There was silence, and Veronica raised her head. The old Duca’s face was red with the exertion of much speaking. He was a good man and meant well, but in that moment Veronica hated him as she had never hated any one, not even Matilde Macomer. And yet she knew that his intention was all for the best, and that it was natural that he should press his point and exult when she gave up the fight. She opened her lips to speak.
At that moment the door turned on its hinges opposite her eyes, and Taquisara stood before her. He came in quietly and not knowing that anything extraordinary was occurring. But his eyes met hers for one moment, and instantly her cheek reddened in the evening light.
“I will give you a promise,” she said slowly. “This is the first week in December. If Gianluca is not much better by the first of January, I will do as you ask. The civil marriage shall take place here, and if he wishes to go down to Naples, we will all go together.”
The Duca began to speak again, sure that he could press her further. But she interrupted him. Taquisara had gone to the window and was turning his back on them all.
“No,” said Veronica. “That is what I will do, and I will do it—I have promised—that, and nothing else.”
She had risen, and as she pronounced the last words, she left Gianluca’s side and, with her eyes fixed before her, went straight to the door, pale and erect. She felt that she had given her life a second time. Taquisara heard her footsteps, left the window, and opened the door for her to pass, standing aside while she went by. He saw her head move a little, as though she would turn and look at him, and he saw how resolutely she resisted and looked before her. He understood that she would not trust herself to see his eyes again, and he quietly closed the door behind her. She knew what he must have felt when she had spoken, and he felt a lofty pride that she should trust him to bear the knife without warning, sure that he would utter no cry.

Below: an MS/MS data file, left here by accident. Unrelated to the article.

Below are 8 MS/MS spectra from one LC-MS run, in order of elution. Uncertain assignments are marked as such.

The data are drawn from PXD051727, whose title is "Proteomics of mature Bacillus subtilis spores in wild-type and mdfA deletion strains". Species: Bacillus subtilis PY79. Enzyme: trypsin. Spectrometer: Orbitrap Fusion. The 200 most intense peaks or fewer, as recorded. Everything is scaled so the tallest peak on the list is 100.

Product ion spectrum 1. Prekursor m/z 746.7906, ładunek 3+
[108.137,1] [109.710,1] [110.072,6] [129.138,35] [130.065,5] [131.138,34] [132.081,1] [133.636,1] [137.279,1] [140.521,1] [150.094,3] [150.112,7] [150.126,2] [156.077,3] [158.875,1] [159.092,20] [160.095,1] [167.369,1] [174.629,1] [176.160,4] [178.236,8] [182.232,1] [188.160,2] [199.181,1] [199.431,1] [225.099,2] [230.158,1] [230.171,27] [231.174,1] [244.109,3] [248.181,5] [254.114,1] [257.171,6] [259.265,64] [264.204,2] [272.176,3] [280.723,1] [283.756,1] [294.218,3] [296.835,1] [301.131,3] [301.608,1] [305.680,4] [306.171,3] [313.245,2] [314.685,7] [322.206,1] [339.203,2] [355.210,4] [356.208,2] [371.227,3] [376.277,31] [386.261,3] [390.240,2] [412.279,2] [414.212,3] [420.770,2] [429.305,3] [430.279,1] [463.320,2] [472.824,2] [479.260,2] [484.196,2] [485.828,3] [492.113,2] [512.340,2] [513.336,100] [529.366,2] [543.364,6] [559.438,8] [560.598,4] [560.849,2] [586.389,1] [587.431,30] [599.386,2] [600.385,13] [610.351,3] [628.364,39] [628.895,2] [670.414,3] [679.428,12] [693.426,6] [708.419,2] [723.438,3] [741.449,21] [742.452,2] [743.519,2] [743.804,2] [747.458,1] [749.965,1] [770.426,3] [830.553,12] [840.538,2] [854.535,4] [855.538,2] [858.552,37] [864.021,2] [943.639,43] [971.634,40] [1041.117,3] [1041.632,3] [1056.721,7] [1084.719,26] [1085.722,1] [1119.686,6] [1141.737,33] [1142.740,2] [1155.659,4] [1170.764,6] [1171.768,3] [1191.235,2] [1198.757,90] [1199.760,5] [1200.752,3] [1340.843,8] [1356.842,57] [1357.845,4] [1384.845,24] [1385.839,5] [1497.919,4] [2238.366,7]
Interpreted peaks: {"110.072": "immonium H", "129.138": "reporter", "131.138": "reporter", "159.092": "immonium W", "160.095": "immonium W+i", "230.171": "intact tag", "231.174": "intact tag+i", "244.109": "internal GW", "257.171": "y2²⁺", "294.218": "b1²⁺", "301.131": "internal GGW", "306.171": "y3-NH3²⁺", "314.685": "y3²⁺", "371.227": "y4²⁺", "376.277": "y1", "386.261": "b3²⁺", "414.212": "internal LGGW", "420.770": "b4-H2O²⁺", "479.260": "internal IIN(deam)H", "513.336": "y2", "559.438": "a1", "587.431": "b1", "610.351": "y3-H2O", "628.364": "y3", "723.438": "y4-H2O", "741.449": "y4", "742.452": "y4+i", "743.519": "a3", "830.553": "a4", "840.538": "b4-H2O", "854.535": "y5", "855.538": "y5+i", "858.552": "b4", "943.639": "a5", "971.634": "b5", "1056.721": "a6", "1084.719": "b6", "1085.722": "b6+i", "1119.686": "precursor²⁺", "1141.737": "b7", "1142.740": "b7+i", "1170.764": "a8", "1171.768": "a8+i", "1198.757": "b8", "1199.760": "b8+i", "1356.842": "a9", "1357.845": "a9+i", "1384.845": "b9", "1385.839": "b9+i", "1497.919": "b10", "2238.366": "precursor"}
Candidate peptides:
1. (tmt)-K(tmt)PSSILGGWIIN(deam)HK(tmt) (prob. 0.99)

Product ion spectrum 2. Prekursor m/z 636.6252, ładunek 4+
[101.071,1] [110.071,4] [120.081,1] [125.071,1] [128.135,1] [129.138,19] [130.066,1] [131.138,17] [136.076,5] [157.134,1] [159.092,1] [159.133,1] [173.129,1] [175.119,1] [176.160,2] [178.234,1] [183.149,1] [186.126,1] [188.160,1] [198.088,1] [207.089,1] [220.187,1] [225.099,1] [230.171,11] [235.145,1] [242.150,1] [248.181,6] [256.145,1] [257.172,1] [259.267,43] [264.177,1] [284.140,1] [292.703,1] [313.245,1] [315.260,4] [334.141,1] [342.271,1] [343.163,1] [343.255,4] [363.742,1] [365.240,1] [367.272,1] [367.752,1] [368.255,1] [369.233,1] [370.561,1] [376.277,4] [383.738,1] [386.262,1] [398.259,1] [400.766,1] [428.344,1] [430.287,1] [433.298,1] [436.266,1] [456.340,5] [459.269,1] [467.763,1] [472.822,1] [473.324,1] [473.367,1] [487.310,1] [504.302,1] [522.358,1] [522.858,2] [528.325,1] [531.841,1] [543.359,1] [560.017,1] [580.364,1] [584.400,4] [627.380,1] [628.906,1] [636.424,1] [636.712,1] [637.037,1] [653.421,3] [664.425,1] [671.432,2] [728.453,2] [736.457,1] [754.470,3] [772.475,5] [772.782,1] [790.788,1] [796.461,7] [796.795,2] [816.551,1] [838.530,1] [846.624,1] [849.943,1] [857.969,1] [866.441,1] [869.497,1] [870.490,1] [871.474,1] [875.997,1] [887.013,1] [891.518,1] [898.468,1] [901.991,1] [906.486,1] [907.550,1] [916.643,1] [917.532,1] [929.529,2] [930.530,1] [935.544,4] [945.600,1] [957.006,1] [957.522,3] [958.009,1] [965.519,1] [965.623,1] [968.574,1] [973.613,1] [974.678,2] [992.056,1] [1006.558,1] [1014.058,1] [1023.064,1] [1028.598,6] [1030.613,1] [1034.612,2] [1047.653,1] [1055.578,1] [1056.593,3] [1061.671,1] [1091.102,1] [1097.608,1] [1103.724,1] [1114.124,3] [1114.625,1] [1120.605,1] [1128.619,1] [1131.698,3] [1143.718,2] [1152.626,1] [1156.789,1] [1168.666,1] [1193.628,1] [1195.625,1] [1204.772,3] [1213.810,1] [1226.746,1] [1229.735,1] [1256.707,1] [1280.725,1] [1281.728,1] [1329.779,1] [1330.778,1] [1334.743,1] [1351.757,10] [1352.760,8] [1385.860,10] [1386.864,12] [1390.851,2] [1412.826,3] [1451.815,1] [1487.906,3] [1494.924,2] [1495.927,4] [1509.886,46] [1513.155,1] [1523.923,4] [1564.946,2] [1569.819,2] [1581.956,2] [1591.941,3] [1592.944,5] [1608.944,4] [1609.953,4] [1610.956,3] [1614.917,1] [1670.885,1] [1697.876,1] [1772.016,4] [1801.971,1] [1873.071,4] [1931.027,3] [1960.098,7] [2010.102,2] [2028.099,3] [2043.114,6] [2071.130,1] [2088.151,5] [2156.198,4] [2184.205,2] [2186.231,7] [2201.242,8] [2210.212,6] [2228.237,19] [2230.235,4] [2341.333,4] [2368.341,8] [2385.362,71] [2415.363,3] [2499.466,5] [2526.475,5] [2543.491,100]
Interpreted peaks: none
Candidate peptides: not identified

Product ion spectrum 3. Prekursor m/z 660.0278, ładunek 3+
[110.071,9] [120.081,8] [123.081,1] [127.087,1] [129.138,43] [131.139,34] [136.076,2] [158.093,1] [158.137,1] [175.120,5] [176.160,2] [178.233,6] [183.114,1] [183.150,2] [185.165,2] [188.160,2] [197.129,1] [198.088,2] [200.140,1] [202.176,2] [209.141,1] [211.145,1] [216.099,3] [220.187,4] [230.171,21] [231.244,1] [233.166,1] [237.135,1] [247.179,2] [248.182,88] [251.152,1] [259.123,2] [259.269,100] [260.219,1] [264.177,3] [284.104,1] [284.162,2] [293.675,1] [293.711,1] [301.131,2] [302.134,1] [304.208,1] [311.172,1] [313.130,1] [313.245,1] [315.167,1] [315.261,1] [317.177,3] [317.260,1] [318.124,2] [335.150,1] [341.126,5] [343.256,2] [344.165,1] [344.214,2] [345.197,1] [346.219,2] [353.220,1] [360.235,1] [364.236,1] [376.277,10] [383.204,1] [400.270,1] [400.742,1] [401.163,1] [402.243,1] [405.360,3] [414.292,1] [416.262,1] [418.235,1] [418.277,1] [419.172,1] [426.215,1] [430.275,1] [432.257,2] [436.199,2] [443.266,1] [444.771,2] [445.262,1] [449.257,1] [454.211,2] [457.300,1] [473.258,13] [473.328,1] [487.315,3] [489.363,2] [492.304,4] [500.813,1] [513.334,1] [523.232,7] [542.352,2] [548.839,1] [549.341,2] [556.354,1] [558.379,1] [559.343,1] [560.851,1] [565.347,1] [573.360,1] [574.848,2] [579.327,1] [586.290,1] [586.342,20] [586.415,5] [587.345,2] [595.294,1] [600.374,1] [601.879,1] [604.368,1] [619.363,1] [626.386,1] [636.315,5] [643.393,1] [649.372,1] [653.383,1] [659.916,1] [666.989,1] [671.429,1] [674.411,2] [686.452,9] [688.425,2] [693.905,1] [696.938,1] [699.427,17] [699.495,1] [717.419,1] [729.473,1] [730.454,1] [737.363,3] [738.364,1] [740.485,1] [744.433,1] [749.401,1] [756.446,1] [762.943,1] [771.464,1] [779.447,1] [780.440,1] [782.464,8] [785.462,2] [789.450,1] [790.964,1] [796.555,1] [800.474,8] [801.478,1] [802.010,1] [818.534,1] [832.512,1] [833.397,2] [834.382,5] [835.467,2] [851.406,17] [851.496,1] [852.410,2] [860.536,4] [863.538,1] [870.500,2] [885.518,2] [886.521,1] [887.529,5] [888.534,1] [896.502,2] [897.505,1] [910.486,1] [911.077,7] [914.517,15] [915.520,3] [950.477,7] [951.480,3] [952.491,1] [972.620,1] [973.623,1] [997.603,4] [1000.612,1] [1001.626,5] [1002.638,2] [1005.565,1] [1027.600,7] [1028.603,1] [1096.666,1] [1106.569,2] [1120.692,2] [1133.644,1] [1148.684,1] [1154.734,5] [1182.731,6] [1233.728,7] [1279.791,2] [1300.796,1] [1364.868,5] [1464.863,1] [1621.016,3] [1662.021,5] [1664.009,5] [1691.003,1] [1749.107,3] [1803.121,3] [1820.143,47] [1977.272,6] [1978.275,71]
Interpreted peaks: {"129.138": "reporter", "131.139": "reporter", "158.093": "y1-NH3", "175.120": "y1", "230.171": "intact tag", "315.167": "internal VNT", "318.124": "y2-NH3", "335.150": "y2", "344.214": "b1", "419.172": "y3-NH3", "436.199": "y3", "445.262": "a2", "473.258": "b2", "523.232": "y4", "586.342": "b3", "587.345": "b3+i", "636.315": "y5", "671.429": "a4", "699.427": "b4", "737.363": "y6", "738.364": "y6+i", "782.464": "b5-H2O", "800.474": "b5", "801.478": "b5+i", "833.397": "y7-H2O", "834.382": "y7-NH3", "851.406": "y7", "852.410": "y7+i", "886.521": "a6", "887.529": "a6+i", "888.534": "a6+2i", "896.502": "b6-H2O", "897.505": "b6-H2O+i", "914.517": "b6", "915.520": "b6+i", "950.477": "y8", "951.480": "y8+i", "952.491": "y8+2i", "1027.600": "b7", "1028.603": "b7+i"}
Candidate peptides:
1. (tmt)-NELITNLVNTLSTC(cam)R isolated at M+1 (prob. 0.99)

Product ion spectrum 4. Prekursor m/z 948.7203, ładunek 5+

The tenth of December was at hand, on which day Don Teodoro had been in the habit of going to Naples to pay his annual visit to his friend Don Matteo. When Taquisara told him of what had taken place, the priest knew that he need not disturb Veronica for permission to leave Muro, merely for the sake of gaining a day or two. One day was all he needed, and there would be three weeks from the tenth of December to the first of January. He made his preparations for the little journey with much care, and went away with more luggage than usual. He also set all his manuscripts and books in order. When he was going away he gave the key of his little house to Taquisara.
“I do not expect to come back,” he said. “But you will hear from me. It will be kind of you to have my books and manuscripts sent to an address which I will give you in my letter. I do not think that we shall meet again. Good-bye. If I were not what I am, I would bless you. Good-bye.”